Disconnected drain wire is not a safety hazard but it is not a good idea as the now floating shield will act like an antenna. If you are using a shield design always connect the drain at the wall side only.
.............. but it is not a good idea as the now floating shield will act like an antenna.If you are using a shield design always connect the drain at the wall side only.
03-11-09: Cpk

Cpk, I use to think the same way.... But how do yo explain the two Shunyata power cables I spoke of in my above post?
Hi Jea48,

Since that is not my company I luckily don't have to explain it ;-), maybe they like the radio stations in Poulsbo, WA? I have heard before that that is how those lower end shunyatas are configured but I was unable to find that actually spec'd anywhere, maybe I am looking in the wrong place. Perhaps in certain system/situations an unconnected shield sounds better but you always run the risk of it acting like an antenna. In general connecting the drain to the wall will give you the best sound on a shielded cord in the vast majority of system.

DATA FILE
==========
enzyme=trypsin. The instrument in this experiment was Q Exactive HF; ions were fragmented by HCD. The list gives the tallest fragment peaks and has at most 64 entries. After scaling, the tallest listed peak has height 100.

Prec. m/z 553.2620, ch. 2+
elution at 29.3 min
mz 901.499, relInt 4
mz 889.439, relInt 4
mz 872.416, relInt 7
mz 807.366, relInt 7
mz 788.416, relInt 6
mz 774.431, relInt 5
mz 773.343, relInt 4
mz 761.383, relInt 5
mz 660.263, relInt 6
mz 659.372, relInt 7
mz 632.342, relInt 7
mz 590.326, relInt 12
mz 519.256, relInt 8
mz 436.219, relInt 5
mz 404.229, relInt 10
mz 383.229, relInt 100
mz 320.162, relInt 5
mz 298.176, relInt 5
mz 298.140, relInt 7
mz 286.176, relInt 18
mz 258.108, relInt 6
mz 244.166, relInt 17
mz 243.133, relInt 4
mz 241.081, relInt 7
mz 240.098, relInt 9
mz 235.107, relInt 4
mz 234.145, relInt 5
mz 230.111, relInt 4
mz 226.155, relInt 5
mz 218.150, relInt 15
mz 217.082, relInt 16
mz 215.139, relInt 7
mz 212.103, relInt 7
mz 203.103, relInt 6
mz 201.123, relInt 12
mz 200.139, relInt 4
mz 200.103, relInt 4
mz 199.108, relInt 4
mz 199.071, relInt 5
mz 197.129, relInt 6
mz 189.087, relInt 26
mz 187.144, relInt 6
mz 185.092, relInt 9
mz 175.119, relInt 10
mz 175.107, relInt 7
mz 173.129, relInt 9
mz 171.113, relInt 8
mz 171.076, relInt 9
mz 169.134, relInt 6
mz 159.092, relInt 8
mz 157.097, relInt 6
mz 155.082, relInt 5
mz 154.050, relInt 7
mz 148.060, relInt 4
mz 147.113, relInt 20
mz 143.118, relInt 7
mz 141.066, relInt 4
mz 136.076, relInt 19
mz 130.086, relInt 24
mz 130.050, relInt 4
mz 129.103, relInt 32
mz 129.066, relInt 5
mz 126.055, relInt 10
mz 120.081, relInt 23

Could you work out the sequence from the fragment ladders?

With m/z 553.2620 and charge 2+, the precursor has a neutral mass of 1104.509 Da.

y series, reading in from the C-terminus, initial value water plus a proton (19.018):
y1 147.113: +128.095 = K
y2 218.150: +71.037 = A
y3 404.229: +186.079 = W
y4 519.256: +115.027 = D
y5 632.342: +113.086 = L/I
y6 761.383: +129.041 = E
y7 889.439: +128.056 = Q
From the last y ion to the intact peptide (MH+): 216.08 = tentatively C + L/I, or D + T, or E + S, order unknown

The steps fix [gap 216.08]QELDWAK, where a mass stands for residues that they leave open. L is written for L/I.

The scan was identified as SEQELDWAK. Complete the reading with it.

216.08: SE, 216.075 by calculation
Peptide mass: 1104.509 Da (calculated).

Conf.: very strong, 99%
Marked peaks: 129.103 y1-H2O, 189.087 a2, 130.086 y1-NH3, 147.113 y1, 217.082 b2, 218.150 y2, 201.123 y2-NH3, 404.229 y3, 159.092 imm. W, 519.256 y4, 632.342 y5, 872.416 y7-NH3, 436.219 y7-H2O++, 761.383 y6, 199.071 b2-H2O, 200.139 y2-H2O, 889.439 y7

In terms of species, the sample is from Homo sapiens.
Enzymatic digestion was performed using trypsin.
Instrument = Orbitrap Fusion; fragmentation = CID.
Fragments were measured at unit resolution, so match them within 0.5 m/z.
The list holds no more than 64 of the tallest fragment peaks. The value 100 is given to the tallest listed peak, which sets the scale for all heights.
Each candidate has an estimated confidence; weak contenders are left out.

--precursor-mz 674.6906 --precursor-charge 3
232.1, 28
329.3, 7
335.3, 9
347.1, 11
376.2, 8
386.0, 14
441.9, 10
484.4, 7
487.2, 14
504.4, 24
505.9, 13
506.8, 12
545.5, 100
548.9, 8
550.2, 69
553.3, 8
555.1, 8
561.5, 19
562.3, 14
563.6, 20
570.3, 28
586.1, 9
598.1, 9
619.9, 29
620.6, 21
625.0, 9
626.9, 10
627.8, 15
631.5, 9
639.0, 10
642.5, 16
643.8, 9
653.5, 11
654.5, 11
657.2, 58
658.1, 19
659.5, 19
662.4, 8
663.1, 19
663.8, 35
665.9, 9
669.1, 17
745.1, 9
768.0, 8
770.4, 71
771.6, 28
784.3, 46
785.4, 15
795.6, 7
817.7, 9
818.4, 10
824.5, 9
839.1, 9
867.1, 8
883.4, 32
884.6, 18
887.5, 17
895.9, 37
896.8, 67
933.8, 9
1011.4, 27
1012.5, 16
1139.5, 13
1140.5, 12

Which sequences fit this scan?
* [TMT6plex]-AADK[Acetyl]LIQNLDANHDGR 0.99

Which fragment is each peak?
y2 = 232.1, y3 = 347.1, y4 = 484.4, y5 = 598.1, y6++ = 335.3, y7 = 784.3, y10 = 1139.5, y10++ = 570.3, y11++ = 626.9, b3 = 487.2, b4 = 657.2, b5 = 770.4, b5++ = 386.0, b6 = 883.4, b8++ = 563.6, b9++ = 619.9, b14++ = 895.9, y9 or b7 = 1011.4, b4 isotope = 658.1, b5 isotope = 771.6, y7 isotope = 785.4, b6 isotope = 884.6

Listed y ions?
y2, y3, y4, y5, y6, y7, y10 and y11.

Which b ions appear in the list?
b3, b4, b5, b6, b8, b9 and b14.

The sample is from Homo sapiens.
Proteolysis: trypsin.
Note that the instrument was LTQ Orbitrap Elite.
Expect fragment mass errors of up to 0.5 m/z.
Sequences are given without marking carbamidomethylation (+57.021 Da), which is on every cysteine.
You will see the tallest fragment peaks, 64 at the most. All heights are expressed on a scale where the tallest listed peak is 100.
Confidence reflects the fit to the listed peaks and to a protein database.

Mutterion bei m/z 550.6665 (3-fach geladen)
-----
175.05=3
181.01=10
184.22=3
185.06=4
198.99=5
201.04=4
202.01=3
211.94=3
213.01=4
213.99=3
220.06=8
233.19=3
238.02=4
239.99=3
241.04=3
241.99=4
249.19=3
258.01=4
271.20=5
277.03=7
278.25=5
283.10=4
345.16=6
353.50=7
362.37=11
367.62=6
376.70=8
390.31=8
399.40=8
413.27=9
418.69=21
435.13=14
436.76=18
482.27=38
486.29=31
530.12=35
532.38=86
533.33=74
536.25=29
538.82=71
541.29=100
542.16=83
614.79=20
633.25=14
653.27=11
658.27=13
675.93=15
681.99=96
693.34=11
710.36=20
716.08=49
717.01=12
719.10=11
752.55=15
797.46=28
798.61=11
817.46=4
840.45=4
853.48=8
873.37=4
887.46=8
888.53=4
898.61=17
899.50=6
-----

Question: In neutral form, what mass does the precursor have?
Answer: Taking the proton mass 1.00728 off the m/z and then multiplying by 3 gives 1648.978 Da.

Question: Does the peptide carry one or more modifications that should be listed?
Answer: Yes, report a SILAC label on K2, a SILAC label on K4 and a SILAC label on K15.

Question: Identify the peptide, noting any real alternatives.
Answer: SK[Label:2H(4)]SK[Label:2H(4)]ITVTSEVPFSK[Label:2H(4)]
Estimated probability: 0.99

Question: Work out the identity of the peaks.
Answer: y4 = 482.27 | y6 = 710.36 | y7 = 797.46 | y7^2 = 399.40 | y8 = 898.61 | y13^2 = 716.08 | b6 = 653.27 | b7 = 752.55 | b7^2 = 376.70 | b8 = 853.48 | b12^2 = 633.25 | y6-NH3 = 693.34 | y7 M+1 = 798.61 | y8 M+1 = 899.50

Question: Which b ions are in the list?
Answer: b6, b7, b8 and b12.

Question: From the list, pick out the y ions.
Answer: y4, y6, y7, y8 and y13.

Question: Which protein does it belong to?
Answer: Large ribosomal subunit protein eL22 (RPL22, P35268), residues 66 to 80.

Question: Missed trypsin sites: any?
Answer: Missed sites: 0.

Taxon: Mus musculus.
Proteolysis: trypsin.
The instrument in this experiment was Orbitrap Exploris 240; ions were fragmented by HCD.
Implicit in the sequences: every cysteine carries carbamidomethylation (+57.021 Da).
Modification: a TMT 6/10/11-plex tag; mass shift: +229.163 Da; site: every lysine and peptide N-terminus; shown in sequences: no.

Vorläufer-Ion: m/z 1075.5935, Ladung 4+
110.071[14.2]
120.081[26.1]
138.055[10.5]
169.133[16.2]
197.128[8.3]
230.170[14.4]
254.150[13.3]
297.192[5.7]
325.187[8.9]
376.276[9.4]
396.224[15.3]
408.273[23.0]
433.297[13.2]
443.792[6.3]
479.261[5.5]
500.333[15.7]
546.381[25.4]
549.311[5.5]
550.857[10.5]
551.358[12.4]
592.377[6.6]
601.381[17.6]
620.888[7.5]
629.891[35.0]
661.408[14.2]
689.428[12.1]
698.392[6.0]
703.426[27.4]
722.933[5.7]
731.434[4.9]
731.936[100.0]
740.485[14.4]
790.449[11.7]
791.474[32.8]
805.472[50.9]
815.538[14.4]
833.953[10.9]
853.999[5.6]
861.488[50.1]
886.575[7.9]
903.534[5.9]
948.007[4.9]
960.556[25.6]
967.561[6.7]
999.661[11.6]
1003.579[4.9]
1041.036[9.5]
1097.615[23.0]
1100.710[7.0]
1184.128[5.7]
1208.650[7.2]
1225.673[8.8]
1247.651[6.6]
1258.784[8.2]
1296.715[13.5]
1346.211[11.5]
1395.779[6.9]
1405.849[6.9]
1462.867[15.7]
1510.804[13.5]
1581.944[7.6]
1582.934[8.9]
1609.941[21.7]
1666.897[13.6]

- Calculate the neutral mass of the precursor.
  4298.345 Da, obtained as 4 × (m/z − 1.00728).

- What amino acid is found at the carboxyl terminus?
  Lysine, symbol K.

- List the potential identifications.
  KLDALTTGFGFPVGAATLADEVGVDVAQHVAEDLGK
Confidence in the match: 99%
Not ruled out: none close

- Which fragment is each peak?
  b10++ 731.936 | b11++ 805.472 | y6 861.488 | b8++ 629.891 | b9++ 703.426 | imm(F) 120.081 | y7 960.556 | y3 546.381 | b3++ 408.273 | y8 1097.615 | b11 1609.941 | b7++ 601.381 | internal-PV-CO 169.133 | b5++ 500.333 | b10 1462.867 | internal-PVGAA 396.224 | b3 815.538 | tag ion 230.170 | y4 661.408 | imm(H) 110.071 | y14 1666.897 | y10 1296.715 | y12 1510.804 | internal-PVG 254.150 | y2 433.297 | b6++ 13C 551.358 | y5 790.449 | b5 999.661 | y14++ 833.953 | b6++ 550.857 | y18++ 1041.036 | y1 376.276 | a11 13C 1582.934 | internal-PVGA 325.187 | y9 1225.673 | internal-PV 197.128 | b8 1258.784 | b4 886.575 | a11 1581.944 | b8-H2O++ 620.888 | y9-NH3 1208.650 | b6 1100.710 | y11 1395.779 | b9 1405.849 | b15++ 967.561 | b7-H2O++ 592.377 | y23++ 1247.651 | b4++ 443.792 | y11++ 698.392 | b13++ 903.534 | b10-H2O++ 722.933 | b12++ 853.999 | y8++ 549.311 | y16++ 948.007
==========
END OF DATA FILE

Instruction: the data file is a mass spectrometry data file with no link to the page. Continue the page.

In general connecting the drain to the wall will give you the best sound on a shielded cord in the vast majority of system.
Cpk

Cpk, thanks for your response.
As I said in an earlier post my understanding of connecting the shield to the source end of the power cable is to bleed off RFI to earth ground and stop the shield from acting like an antenna.

Then I ran across the Diamondback shielded power cable. I borrowed one from a dealer in my area and tried it on my CDP. Not a bad power cable for the price.

At any rate the drain wire is not connected at either end of the cable. And as far as I know no one has complained about RFI problems.

And here is some food for thought.... How about audio systems out there with shielded power cables that have a ground cheater/s connected to them because of a ground loop hum problem? Or systems connected to an old two wire house electrical branch circuit without an equipment safety ground.
Though in the case where an equipment safety ground is not being used there would still be a conductivity path back through the equipment grounding conductor of the power cord to the equipment chassis signal ground,... but not earth ground. Wow, LOL.... What is your opinion on that one...
Jim
Hi Jim,